CLAIM TO FAME
Johnny Camillucci, 10, has been practicing tae kwon do since he was three years old. At seven, he earned his black belt, the second youngest to do so in his school's 15-dojo, tri-state system. On Sept. 6, he earned his second-degree black belt, the youngest in the system to do so.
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The black belt is a symbol of a martial artist's dedication, skill and mastery. It's not a common sight in a fifth-grader's closet, but at 10, Johnny Camillucci has earned one, two times over.
Johnny passed the exam for his black belt in tae kwon do (a Korean martial art) at age 7. He was the second youngest in the 15-school, three-state United Karate Studio system to earn the distinction.
On Sept. 6, he set a new record as the system's youngest student to receive a second-degree black belt.
In the exam to earn the base black belt, students at United Karate are moved to a closed room, where they spend hours demonstrating endurance and mastery of more than 700 techniques. Because of the rigors of the test, Johnny said passing the exam was one of the proudest moments of his studies, which began just before his 4th birthday.
"It felt really good," Johnny said. "The black-belt test runs forever. You get water breaks, but other than that, you're doing nonstop things for six to seven hours."
The second-degree black-belt test was much shorter, but no less intensive, Johnny added.
"That test was seven and a half hours crammed into 20 minutes," he said. "I almost passed out when I walked out the door."
Johnny began studying martial arts when his family was still living in Cooper City, Fla., near Fort Lauderdale. After watching his 3-year-old son casually kick at the camera during a home movie, John Camillucci enrolled Johnny at a neighborhood tae kwon do studio. Within weeks of taking up his studies, Johnny said, going to the dojo became a welcome part of his daily routine.
In tae kwon do, as in many martial arts, a black belt is preceded by belts of other colors to distinguish a student's mastery of increasingly advanced forms. Before the Camillucci family relocated to North Georgia, Johnny had attained his brown belt, a mid-level rank.
At the United Karate Studio in Ringgold, Ga., students learn techniques differently, however, and Johnny was given the option of starting over or relearning the techniques at his new school before he was allowed to move on. He opted to relearn the techniques, a decision which impressed his chief instructor, Jessie Thornton.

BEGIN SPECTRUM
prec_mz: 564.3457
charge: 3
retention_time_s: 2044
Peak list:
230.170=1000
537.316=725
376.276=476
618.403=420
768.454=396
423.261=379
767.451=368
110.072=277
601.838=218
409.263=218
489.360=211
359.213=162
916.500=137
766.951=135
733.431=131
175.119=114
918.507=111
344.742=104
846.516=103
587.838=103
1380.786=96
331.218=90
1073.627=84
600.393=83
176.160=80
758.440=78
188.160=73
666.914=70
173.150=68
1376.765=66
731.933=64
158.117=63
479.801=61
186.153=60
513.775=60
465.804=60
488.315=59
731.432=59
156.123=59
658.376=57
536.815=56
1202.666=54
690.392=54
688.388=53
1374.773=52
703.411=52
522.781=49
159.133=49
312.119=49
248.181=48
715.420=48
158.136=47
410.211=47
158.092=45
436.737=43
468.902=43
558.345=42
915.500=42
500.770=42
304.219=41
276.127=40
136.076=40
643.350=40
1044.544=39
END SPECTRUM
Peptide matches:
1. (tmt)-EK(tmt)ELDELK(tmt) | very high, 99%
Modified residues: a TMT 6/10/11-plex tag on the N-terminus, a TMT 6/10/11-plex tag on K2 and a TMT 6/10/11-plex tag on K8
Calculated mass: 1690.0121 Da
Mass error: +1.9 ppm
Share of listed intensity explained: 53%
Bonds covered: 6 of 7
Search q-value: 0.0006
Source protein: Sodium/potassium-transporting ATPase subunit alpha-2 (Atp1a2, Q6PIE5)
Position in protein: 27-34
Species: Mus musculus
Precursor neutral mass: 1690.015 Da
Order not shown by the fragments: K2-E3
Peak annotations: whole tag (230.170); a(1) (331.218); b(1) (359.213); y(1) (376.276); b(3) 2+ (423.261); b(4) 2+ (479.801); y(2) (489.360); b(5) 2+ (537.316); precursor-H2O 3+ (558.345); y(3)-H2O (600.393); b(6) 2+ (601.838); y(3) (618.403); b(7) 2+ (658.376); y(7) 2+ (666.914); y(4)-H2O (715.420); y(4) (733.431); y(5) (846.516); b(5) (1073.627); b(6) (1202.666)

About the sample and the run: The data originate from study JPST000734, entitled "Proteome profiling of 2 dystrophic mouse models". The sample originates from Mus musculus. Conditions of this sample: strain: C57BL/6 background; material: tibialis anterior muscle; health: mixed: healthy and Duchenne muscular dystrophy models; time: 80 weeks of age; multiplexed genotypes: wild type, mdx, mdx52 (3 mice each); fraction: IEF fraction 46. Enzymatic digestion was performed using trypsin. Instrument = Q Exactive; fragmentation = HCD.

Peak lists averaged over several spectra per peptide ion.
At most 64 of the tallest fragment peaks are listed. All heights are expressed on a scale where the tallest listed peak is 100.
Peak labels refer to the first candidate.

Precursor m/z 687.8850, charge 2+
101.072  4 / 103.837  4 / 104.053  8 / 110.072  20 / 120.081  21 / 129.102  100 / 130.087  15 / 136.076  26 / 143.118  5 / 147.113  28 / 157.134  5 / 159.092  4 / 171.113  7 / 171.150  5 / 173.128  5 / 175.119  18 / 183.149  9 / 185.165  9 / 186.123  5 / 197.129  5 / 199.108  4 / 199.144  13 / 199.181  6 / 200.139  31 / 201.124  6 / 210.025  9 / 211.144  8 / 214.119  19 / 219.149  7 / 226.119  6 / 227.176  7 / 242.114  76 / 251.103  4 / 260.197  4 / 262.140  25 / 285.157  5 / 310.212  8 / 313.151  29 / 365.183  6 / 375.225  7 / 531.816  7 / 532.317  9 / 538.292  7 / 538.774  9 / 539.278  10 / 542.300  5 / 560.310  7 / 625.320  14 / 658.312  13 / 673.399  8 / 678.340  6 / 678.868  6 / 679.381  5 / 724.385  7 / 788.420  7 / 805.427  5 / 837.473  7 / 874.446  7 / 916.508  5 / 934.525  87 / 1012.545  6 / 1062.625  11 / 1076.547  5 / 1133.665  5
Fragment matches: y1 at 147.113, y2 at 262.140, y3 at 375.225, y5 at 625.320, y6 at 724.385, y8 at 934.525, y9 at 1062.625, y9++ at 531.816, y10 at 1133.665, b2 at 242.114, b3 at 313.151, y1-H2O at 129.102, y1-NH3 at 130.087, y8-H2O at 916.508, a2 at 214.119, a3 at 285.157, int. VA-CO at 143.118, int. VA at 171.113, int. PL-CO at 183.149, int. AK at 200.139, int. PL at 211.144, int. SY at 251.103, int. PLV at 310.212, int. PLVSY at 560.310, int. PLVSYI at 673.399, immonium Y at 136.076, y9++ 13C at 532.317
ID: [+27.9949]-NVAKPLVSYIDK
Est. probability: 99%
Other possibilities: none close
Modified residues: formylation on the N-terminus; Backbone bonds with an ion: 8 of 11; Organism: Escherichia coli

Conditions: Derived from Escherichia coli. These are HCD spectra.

"This was a six-year-old telling me that," Thornton said. "In less than six months, he had learned two years worth of training."
When the time came about a year later for Johnny to work toward a black belt, he started an intensive training program with his father.
For six months, Johnny would come home from school and run five miles, practice more than 400 techniques and perform exercises with heavy punching bags, medicine balls and jump ropes. The training lasted 3-4 hours, after which he would attend a class at his dojo.
Although he was forbidden by tradition from witnessing the exam first hand, Camillucci said he wasn't worried when Johnny entered the testing room.
"I knew he was going to blow them away because everyone knew how hard he was working," Camillucci said. "We knew what Johnny did, so we went in knowing he was going to do it, not wondering if he would do it."
After he successfully attained his second degree black belt, United Karate founder Ben Kiker told Johnny he was on track to be the first junior age third-degree black belt since the school's foundation more than 30 years ago.
Although Johnny will not be allowed to attempt the test until he is at least 14, Thornton said he is confident Johnny will be up to the task when the time comes.
"There's no doubt in my mind," Thornton said. "Johnny is very special. He has the drive of a 30- or 40-year-old, someone who knows what they want and goes out and gets it.
"In martial, he's, bar none, one of the best I've ever seen at his age."